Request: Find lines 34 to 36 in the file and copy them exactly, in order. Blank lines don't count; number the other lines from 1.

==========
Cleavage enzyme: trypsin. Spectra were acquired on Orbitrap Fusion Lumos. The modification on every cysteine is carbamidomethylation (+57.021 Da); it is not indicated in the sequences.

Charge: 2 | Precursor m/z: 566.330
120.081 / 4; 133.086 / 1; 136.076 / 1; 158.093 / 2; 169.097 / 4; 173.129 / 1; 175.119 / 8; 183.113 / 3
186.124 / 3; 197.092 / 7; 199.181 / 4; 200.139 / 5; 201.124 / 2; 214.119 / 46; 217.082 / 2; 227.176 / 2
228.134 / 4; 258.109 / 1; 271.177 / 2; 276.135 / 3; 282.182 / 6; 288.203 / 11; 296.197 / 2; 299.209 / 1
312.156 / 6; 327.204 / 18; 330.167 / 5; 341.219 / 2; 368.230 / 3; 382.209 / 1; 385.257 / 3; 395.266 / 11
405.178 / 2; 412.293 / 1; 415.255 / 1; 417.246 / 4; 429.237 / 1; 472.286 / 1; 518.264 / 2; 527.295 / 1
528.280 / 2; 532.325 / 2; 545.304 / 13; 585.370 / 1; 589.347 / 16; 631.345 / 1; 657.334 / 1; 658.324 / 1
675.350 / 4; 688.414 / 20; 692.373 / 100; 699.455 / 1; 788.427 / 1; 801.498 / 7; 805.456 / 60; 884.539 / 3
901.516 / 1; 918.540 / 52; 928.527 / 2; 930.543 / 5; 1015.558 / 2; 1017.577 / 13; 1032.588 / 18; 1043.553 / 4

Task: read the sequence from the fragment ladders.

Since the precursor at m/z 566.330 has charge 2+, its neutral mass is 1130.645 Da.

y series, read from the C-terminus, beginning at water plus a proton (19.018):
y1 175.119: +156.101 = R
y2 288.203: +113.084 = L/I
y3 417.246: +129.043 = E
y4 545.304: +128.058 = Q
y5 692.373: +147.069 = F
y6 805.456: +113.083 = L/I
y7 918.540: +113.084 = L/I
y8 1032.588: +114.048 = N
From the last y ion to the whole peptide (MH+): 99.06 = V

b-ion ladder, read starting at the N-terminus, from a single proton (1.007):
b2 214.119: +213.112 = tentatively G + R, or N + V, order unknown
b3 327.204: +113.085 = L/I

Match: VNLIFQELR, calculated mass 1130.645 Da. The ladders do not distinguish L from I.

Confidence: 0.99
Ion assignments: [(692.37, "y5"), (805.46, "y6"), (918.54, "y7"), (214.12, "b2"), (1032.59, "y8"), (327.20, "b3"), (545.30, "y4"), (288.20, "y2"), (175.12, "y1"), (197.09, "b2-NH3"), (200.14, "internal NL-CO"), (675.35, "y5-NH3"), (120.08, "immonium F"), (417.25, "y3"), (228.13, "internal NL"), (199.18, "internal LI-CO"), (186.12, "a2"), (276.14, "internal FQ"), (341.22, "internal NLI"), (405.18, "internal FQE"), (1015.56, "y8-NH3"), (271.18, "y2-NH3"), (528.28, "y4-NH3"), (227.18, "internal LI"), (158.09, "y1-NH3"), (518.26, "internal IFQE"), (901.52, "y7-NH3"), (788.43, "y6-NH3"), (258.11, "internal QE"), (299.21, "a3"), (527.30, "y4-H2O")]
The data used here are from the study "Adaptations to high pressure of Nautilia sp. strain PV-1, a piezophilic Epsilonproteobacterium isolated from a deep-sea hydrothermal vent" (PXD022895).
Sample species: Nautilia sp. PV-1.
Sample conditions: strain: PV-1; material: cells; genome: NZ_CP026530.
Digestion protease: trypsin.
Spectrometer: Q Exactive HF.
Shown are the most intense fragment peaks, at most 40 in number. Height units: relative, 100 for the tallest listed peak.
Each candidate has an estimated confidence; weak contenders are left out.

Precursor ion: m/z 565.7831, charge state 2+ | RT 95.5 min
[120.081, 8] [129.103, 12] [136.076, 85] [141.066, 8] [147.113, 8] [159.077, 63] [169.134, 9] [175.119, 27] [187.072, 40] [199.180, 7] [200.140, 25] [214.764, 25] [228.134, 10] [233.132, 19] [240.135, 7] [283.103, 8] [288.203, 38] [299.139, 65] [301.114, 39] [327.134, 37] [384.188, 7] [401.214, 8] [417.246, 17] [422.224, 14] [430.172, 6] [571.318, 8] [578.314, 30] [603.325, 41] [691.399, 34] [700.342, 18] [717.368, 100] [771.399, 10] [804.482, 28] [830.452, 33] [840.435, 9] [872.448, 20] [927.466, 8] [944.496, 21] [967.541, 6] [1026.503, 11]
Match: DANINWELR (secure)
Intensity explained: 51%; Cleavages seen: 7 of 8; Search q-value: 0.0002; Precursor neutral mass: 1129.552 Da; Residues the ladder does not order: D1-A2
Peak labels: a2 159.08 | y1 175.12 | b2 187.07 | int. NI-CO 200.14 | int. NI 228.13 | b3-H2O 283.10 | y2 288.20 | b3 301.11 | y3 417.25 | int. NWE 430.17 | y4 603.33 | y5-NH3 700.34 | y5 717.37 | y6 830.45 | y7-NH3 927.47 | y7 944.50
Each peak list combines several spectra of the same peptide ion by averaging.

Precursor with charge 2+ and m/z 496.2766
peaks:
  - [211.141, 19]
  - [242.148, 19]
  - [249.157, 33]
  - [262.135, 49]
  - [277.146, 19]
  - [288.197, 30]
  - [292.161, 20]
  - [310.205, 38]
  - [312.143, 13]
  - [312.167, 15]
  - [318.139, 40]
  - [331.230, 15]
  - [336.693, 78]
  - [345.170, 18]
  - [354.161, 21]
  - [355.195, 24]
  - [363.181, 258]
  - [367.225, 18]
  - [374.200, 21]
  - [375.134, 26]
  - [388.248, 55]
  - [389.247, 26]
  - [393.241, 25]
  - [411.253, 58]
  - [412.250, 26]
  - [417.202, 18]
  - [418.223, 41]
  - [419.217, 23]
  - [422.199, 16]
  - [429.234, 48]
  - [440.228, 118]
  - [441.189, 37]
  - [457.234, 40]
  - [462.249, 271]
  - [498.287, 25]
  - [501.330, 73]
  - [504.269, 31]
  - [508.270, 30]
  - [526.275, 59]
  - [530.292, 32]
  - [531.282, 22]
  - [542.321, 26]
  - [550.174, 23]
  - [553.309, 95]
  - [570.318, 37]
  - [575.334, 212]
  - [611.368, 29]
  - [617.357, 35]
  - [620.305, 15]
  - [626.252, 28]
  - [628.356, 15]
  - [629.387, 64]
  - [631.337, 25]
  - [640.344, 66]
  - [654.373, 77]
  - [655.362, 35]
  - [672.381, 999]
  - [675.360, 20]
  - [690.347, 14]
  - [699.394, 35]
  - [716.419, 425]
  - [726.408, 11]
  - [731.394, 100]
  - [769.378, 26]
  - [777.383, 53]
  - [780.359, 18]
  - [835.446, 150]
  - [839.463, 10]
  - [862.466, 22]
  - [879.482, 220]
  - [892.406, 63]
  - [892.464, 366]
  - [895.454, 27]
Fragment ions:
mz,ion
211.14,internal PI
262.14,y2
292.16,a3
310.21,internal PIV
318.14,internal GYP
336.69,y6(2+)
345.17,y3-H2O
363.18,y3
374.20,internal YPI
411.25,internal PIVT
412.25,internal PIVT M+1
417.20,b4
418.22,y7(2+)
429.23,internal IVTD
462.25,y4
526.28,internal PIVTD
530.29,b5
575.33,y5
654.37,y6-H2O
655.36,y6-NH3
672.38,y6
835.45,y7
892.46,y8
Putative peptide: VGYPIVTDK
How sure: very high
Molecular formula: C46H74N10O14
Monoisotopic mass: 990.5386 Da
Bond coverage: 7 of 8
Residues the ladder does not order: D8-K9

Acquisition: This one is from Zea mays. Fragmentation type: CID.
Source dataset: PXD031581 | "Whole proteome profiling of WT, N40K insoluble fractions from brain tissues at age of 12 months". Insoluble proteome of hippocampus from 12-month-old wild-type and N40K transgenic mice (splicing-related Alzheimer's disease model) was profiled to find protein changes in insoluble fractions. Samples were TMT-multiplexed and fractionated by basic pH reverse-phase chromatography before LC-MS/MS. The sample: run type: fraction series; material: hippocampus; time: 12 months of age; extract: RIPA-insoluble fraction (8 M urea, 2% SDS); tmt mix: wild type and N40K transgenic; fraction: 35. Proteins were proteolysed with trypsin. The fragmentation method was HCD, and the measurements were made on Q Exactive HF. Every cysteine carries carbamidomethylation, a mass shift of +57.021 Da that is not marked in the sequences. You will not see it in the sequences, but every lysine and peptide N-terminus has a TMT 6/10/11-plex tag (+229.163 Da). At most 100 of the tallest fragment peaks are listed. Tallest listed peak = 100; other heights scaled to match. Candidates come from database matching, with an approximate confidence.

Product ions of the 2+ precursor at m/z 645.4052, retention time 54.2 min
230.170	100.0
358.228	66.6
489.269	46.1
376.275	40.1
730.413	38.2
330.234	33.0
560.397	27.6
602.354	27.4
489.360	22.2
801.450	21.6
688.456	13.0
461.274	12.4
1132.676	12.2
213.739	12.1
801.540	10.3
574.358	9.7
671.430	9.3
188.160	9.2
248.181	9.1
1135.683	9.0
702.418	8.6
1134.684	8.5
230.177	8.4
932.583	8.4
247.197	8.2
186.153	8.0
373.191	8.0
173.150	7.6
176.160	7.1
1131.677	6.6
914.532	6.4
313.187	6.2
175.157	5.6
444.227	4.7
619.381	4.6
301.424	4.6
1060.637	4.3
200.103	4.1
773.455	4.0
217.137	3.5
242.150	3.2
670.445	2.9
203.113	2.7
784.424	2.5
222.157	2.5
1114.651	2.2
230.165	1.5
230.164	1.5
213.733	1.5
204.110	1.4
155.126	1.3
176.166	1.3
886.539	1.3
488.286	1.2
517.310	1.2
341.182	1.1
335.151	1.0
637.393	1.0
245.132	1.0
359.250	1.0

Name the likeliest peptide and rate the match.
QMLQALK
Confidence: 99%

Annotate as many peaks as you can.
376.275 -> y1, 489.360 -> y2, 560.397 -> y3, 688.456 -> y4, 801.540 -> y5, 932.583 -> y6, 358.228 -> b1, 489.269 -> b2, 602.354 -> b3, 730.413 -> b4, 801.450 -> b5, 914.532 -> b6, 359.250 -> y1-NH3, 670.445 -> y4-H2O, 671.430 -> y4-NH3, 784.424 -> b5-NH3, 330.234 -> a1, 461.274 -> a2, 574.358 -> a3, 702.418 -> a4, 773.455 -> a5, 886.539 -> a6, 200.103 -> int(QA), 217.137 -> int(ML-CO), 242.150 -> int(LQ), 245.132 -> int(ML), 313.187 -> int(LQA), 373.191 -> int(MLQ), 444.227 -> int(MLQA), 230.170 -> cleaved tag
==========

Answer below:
Shown are the most intense fragment peaks, at most 40 in number. Height units: relative, 100 for the tallest listed peak.
Each candidate has an estimated confidence; weak contenders are left out.

Precursor ion: m/z 565.7831, charge state 2+ | RT 95.5 min